(Bloomberg) -- Indonesia’s central bank gave the first signs Thursday that it will begin normalizing policy soon, even as it left its benchmark interest rate unchanged.
Bank Indonesia kept the seven-day reverse repurchase rate at a record-low 3.5% at its first monetary policy meeting of 2022, as predicted by all 29 analysts in a Bloomberg survey. In a briefing in Jakarta, Gov. Perry Warjiyo said BI will start raising banks’ reserve requirement ratio, with an increase to 5% in March.
“BI is trying to have its cake and eat it too,” preparing to normalize policy while encouraging lending growth through macroprudential measures, said Wellian Wiranto, economist at Oversea-Chinese Banking Corp. in Singapore. “To that end, a gradual tightening of RRR is in the pipeline too.”
The Jakarta Composite Index pared its gains after the decision, and was up 0.3% as of 2:39 p.m. local time.
Southeast Asia’s biggest economy has rebounded strongly from last year’s recession, but the recovery may be hampered by the spread of the omicron variant, which has driven new Covid-19 cases to their highest level in three months. While the government has refrained from tightening curbs, a worsening local outbreak could force its hand.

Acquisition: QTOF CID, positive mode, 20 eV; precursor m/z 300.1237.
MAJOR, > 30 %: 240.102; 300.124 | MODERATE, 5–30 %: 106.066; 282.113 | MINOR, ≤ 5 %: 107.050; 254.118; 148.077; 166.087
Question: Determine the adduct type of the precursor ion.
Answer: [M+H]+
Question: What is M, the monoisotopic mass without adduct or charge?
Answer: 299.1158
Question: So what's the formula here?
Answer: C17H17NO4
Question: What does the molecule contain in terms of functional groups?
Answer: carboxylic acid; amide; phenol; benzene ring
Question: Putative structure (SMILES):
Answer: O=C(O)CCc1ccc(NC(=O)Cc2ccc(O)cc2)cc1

Bank Indonesia is trying to pull off a balancing act between reviving the economy -- seen expanding 4.7%-5.5% this year -- and supporting the currency as it embarks on a “pro-stability” focus for 2022.
The rupiah has been under pressure as investors pulled funds amid expectations for faster U.S. rate hikes, declining 0.75% against the dollar so far this year, Asia’s second-worst performer. Meanwhile, the trade surplus could shrink further due to a coal export halt and rising demand for imported goods, eroding support for the currency.
Benign inflation is giving the central bank room to breathe, as price gains are on course to meet Bank Indonesia’s 2%-4% target this year after hovering below that range for all of 2021.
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